Woman's rebozo (shawl) with figural design - ROM2014_14330_46


Woman's rebozo (shawl) with figural design

Medium:Cotton and silk tabby embroidered with silk and silver filé in darning, satin, and rope stitch; elaborately plaited and knotted fringes forming points at both ends
Geography: Mexico
Date: 1775 - 1800
212 x 74.5 cm
Object number: 979.141.1
Credit Line: Gift of Mr. and Mrs. W.K. Newcomb
Not on view

This extremely rare rebozo, woven on a backstrap loom and finished with a six-point fringe, is richly embroidered. Figures engage in scenes of courtship, marriage, and warfare. These narrative designs were likely influenced by embroidered textiles made for export in China and the Philippines, which had a profound effect on Mexican needlework during this period. In the centre is a wedding scene (top left) and various armed soldiers ready for combat. Some of the threads have been eaten away over time by iron in the black dye.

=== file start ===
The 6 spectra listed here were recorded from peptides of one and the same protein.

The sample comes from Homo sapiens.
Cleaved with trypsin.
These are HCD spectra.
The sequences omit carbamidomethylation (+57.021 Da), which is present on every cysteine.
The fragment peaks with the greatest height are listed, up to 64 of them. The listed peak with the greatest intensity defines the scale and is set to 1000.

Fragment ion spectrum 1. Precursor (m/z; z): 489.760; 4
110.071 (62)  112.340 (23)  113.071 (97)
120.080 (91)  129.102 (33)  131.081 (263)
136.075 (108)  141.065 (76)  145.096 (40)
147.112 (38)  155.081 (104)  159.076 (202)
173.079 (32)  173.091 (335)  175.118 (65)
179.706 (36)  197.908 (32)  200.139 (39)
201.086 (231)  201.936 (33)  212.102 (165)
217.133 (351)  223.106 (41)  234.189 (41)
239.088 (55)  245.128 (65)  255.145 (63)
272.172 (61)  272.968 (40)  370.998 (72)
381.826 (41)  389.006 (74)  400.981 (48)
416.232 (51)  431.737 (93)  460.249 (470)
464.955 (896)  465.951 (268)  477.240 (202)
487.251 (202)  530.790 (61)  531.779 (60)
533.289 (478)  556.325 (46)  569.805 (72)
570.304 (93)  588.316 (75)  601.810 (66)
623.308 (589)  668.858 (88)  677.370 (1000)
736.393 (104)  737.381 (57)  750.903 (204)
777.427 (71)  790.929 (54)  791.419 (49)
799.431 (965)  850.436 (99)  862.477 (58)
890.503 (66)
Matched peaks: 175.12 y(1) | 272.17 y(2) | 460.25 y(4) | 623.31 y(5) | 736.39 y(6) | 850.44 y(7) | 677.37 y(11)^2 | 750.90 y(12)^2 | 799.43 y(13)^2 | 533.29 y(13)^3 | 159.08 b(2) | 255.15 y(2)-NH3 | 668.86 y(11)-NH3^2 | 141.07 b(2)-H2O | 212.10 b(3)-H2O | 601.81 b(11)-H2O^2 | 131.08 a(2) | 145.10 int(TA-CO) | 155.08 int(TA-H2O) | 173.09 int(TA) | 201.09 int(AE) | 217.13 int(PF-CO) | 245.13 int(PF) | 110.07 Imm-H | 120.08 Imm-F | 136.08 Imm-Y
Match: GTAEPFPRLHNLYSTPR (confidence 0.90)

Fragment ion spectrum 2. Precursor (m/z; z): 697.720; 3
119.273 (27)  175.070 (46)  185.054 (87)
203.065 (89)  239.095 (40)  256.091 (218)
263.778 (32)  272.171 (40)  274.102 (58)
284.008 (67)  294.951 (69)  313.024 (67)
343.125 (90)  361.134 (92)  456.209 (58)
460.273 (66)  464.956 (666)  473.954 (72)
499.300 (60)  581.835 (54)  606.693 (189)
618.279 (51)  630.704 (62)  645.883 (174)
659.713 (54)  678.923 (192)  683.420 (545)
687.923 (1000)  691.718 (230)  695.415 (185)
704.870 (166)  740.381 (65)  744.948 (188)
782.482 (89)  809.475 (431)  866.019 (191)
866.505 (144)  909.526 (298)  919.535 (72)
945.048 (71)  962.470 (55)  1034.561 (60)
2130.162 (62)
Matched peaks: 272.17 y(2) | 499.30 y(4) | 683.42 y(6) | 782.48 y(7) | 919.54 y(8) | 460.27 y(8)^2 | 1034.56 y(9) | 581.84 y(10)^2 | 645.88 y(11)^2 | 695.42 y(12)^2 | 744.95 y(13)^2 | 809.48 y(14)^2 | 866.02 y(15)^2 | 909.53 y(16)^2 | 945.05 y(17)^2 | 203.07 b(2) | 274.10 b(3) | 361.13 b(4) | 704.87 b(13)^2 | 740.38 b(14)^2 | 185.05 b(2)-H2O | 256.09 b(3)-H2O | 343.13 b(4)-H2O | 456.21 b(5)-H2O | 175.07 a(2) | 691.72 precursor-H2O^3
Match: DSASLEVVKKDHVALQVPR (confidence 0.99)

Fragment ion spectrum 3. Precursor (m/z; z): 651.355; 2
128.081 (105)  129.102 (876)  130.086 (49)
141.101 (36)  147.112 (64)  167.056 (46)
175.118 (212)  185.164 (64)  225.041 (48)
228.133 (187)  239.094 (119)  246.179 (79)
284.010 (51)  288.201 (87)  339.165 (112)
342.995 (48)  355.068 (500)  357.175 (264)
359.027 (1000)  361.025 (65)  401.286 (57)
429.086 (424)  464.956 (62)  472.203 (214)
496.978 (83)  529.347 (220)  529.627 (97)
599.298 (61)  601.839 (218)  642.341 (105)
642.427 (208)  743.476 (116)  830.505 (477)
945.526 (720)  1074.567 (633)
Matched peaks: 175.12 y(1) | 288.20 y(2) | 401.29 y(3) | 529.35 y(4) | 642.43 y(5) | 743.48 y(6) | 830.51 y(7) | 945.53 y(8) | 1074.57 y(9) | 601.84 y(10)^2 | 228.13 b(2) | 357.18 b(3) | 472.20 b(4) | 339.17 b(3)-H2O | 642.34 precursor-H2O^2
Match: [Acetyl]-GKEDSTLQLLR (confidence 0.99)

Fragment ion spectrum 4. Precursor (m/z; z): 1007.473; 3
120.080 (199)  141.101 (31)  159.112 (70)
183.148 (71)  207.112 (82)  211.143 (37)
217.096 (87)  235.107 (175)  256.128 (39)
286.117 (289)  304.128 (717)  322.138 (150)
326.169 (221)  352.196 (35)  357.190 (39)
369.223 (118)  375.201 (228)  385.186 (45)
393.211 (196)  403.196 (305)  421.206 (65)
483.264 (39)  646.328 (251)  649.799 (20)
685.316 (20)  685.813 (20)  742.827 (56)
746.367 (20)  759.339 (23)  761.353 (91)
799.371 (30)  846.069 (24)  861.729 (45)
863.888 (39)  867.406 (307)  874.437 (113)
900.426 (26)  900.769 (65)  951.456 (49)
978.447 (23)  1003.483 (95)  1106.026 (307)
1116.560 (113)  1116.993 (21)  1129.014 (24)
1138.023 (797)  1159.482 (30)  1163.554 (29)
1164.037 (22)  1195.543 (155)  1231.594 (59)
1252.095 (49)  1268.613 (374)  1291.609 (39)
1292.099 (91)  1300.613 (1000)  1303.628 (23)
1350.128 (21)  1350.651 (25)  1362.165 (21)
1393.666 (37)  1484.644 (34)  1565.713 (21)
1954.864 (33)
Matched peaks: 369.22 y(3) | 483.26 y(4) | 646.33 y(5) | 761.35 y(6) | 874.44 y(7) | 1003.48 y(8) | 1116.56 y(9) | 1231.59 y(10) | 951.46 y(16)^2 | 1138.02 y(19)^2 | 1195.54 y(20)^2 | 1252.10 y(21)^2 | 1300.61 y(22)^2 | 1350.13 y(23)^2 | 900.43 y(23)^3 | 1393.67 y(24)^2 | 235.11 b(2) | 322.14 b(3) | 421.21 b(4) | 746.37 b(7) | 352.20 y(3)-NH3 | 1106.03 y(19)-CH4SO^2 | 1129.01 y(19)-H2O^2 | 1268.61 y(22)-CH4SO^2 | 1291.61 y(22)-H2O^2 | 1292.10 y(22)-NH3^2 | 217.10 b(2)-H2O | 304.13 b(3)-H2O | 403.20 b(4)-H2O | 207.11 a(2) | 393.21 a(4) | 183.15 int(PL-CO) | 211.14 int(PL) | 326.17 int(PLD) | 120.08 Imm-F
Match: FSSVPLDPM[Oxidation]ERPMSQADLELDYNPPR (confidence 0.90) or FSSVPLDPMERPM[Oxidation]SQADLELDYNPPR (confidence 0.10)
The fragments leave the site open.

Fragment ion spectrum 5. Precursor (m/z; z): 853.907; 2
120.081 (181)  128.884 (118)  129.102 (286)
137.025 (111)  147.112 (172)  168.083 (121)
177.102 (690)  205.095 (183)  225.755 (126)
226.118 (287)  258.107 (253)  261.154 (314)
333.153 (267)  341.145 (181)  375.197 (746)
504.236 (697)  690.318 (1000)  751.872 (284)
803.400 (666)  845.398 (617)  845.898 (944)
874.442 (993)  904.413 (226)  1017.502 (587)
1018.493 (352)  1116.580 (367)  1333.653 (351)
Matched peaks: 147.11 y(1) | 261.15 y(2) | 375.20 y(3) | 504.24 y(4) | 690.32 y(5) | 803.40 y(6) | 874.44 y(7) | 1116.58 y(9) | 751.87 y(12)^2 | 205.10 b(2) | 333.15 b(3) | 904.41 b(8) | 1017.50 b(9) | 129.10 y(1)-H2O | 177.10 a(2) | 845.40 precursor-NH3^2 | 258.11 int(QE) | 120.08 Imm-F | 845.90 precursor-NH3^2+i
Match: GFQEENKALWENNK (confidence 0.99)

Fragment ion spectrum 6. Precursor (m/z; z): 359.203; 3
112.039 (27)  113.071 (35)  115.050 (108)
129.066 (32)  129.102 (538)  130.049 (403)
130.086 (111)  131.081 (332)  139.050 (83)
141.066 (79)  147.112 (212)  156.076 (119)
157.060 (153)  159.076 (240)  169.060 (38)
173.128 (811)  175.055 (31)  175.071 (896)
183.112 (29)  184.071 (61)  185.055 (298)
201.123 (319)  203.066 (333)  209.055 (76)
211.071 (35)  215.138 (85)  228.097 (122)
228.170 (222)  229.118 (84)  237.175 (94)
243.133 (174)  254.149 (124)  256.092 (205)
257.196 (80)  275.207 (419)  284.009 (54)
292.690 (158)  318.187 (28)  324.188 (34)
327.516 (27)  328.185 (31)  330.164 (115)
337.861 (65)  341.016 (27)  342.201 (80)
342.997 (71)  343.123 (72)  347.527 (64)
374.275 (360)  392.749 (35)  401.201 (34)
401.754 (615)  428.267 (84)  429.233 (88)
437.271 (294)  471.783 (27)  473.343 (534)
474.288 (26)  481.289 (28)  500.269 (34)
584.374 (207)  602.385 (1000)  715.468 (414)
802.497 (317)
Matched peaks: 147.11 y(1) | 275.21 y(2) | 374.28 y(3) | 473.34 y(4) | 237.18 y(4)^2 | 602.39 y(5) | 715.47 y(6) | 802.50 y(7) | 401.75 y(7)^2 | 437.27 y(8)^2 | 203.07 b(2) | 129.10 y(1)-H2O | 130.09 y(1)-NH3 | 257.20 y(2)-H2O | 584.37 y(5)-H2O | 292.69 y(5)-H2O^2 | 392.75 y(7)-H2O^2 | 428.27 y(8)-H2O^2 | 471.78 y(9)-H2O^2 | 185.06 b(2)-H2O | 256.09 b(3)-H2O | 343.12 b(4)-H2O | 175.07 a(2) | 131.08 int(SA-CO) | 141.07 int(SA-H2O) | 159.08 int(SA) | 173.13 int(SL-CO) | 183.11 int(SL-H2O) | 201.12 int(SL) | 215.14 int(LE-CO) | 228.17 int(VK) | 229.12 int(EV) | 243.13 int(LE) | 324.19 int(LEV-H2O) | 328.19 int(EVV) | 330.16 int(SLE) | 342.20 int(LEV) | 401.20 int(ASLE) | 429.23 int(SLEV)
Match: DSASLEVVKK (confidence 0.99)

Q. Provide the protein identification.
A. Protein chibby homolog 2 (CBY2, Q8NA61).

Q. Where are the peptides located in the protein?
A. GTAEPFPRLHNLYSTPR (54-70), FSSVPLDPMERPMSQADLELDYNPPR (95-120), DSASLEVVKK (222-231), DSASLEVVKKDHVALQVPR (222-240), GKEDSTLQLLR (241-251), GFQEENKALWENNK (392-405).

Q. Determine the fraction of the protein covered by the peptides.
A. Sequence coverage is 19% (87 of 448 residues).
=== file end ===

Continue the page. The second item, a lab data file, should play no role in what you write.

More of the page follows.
The Mexican rebozo has become a symbol of femininity and nationhood. Its origins probably lie with the spread of Christianity, which required women to cover their heads in church. Art from the 19th century shows Mexican women of all classes wearing rebozos. For some, rebozos were costly works of art. But for the majority, they were practical as well, sheltering the wearer from sun or cold, and enabling her to nurse a baby or transport heavy loads.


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